He was clingy and I couldn’t stand it. I didn’t want to be touched or kissed all the time, even though he ‘asked permission’ first. It all felt too much and I felt myself pulling away. I tried to explain that I was finding it hard to adjust to, and that it wasn’t necessarily anything to do with him. Though I didn’t say so, he was triggering me on multiple levels, and ‘acting like my mother’. Wanting more physical touch and closeness than I wanted; clinging onto me both emotionally and physically. The change itself didn’t feel safe, it was so sudden – how did I know he wouldn’t change back just as quickly? My mother’s volatility was in my mind, and I found it hard to believe any of the lovely words he was saying, when they were a contrast to the words that still hung between us from the past. How could I trust the new words? He couldn’t really explain the change either – save to say that he had been feeling more loved recently.

A few days of this change, followed by a triggering visit from my mother, resulted in another ‘off-day’ where I was more irritable and less thoughtful than I could have been. But somehow what two weeks ago was just another argument, this time turned into some sort of enormous turning point – apparently one of the worse nights of my husband’s life, for reasons than I simply could not understand and that no one event could explain. He told me later that something crystallised for him that night – that lots of pieces had suddenly fallen into place and he’d realised something he hadn’t seen before.

When he came back, when I was waiting, he gave me several pages that he’d written containing his realisations. Not all of them are accurate – at least, not as far as his assumptions or statements about me are concerned. But I think he’s come to the conclusion that though I might be turning into a more functional person than I was before, he’s not sure if that person is compatible with him, and with his fundamental needs and desires.  I know he doesn’t want that to be the case. And I don’t know if it is.

So I find myself confused. About what’s real and what’s not. About what’s true, and what’s not. What am I meant to take out of therapy, and what can only ever exist in the room? Is unconditional love only for parents and therapists, and do grown-ups love only if they feel loved? Should I trust, even though things (and people) change; and when does compromise turn into self-suppression? What do I really think and feel, and how can I tell? How did we get here, and what does it mean?

April: “We talk about the mechanism of injury, about where it all started, but the truth is, it’s sort of a myth. We can’t boil every injury down to one single blow. What hurts us is cumulative. It happens over time. We absorb blow after blow, shock after shock, painful hit after hit. But even then, even if we know exactly how we got here, it doesn’t mean we can fix it. You can’t heal every wound, and that’s okay. I have to believe it’s okay. I have to believe that even if something seems like it cannot be fixed, it doesn’t mean it’s broken.”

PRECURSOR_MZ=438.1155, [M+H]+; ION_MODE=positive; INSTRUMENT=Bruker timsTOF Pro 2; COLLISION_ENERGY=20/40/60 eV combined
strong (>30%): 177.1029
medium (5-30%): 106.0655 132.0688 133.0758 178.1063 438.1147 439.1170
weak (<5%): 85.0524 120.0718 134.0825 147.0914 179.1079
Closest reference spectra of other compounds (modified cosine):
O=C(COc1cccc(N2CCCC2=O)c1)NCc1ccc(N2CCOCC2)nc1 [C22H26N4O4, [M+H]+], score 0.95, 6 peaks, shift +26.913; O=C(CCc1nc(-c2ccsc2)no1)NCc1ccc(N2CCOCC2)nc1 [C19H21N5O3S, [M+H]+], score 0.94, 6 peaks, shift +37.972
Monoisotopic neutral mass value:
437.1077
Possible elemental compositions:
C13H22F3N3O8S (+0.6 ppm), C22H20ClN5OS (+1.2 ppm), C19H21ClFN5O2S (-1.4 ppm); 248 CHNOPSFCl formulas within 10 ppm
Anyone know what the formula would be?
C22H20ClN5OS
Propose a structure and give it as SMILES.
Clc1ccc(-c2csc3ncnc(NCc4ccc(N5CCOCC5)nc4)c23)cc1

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The importance of saying goodbye

When I saw this clip, it immediately reminded me of the first person that I lost to death. I was a child and they were a close family member who went through a fairly brief battle with cancer. I wasn’t there at the end and I can’t remember whether it was days or weeks between the last time I saw them, and their death; and yet this was someone who until their hospitalisation, I saw several times a week. There was no goodbye and I was not allowed to go to the funeral. There was also no grieving on my part; the unconscious decision not to, had already been made, and the adults around me were far too preoccupied with their own grief and with seeking reassurance from me, to notice. Though I have no memory of most of my feelings at that time, the way I responded to this clip made me wonder whether deep inside I had wanted a ‘good ending’ and a chance to say goodbye.

By the time the scenario was repeated with a second close family member, my emotional defenses were already in place to absolutely guarantee that the pain would be minimal. I didn’t want to say goodbye or go to the funeral, even though this time I had to. People commented on the fact that I didn’t cry; but at least they weren’t asking me to try and negate their long-held atheism with reassurances of the existence of an after-life. All that I knew was that life after a death was a place of blackness, crying, desolation and lack of joy. There was no celebration of either of those lives, and that made the endings – unresolved as they were – so much worse.